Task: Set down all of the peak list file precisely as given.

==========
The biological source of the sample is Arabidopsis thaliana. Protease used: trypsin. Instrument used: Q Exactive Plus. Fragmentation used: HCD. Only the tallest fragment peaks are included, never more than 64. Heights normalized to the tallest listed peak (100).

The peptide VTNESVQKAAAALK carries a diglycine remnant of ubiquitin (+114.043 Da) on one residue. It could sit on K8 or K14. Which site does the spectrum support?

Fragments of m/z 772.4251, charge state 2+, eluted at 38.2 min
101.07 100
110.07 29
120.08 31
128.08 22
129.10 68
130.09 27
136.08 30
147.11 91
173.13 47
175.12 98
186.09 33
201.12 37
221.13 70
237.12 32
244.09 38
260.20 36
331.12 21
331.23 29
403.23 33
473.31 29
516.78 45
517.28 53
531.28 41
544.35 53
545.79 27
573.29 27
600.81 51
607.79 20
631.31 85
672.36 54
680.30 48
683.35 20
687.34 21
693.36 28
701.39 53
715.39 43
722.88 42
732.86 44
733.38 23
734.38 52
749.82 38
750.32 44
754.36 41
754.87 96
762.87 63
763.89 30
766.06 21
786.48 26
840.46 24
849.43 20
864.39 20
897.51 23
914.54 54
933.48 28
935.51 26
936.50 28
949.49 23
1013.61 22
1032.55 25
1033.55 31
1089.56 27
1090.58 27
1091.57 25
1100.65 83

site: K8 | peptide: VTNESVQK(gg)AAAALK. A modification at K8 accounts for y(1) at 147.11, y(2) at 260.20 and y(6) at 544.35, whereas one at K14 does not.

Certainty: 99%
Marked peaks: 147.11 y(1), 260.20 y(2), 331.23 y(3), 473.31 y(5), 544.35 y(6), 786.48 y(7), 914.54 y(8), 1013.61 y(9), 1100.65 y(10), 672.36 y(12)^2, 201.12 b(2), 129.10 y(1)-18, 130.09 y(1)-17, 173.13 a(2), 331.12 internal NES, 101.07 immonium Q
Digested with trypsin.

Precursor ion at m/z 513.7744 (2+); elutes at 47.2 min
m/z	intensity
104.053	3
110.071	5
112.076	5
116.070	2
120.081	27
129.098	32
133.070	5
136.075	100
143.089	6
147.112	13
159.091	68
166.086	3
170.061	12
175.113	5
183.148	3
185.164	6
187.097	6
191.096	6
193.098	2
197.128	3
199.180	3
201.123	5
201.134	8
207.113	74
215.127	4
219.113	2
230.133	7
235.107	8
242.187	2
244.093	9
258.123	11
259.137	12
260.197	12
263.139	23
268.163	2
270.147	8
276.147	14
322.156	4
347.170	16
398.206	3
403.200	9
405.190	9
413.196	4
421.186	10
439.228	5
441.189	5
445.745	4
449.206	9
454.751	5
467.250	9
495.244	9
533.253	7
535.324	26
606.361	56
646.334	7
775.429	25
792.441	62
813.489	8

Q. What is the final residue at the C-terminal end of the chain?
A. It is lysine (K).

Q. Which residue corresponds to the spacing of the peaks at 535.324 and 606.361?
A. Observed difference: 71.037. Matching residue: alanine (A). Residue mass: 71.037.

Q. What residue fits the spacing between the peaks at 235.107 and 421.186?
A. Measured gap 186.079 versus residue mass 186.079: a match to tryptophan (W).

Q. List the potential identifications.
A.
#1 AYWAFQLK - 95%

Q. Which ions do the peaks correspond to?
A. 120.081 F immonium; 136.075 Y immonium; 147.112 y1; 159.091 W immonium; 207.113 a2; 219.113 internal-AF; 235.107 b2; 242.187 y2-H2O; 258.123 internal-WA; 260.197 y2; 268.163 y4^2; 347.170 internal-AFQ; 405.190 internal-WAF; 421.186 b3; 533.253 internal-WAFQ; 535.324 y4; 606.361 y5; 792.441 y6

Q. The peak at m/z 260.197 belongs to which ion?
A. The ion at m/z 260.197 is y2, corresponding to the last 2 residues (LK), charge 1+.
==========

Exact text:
The biological source of the sample is Arabidopsis thaliana. Protease used: trypsin. Instrument used: Q Exactive Plus. Fragmentation used: HCD. Only the tallest fragment peaks are included, never more than 64. Heights normalized to the tallest listed peak (100).

The peptide VTNESVQKAAAALK carries a diglycine remnant of ubiquitin (+114.043 Da) on one residue. It could sit on K8 or K14. Which site does the spectrum support?

Fragments of m/z 772.4251, charge state 2+, eluted at 38.2 min
101.07 100
110.07 29
120.08 31
128.08 22
129.10 68
130.09 27
136.08 30
147.11 91
173.13 47
175.12 98
186.09 33
201.12 37
221.13 70
237.12 32
244.09 38
260.20 36
331.12 21
331.23 29
403.23 33
473.31 29
516.78 45
517.28 53
531.28 41
544.35 53
545.79 27
573.29 27
600.81 51
607.79 20
631.31 85
672.36 54
680.30 48
683.35 20
687.34 21
693.36 28
701.39 53
715.39 43
722.88 42
732.86 44
733.38 23
734.38 52
749.82 38
750.32 44
754.36 41
754.87 96
762.87 63
763.89 30
766.06 21
786.48 26
840.46 24
849.43 20
864.39 20
897.51 23
914.54 54
933.48 28
935.51 26
936.50 28
949.49 23
1013.61 22
1032.55 25
1033.55 31
1089.56 27
1090.58 27
1091.57 25
1100.65 83

site: K8 | peptide: VTNESVQK(gg)AAAALK. A modification at K8 accounts for y(1) at 147.11, y(2) at 260.20 and y(6) at 544.35, whereas one at K14 does not.

Certainty: 99%
Marked peaks: 147.11 y(1), 260.20 y(2), 331.23 y(3), 473.31 y(5), 544.35 y(6), 786.48 y(7), 914.54 y(8), 1013.61 y(9), 1100.65 y(10), 672.36 y(12)^2, 201.12 b(2), 129.10 y(1)-18, 130.09 y(1)-17, 173.13 a(2), 331.12 internal NES, 101.07 immonium Q
Digested with trypsin.

Precursor ion at m/z 513.7744 (2+); elutes at 47.2 min
m/z	intensity
104.053	3
110.071	5
112.076	5
116.070	2
120.081	27
129.098	32
133.070	5
136.075	100
143.089	6
147.112	13
159.091	68
166.086	3
170.061	12
175.113	5
183.148	3
185.164	6
187.097	6
191.096	6
193.098	2
197.128	3
199.180	3
201.123	5
201.134	8
207.113	74
215.127	4
219.113	2
230.133	7
235.107	8
242.187	2
244.093	9
258.123	11
259.137	12
260.197	12
263.139	23
268.163	2
270.147	8
276.147	14
322.156	4
347.170	16
398.206	3
403.200	9
405.190	9
413.196	4
421.186	10
439.228	5
441.189	5
445.745	4
449.206	9
454.751	5
467.250	9
495.244	9
533.253	7
535.324	26
606.361	56
646.334	7
775.429	25
792.441	62
813.489	8

Q. What is the final residue at the C-terminal end of the chain?
A. It is lysine (K).

Q. Which residue corresponds to the spacing of the peaks at 535.324 and 606.361?
A. Observed difference: 71.037. Matching residue: alanine (A). Residue mass: 71.037.

Q. What residue fits the spacing between the peaks at 235.107 and 421.186?
A. Measured gap 186.079 versus residue mass 186.079: a match to tryptophan (W).

Q. List the potential identifications.
A.
#1 AYWAFQLK - 95%

Q. Which ions do the peaks correspond to?
A. 120.081 F immonium; 136.075 Y immonium; 147.112 y1; 159.091 W immonium; 207.113 a2; 219.113 internal-AF; 235.107 b2; 242.187 y2-H2O; 258.123 internal-WA; 260.197 y2; 268.163 y4^2; 347.170 internal-AFQ; 405.190 internal-WAF; 421.186 b3; 533.253 internal-WAFQ; 535.324 y4; 606.361 y5; 792.441 y6

Q. The peak at m/z 260.197 belongs to which ion?
A. The ion at m/z 260.197 is y2, corresponding to the last 2 residues (LK), charge 1+.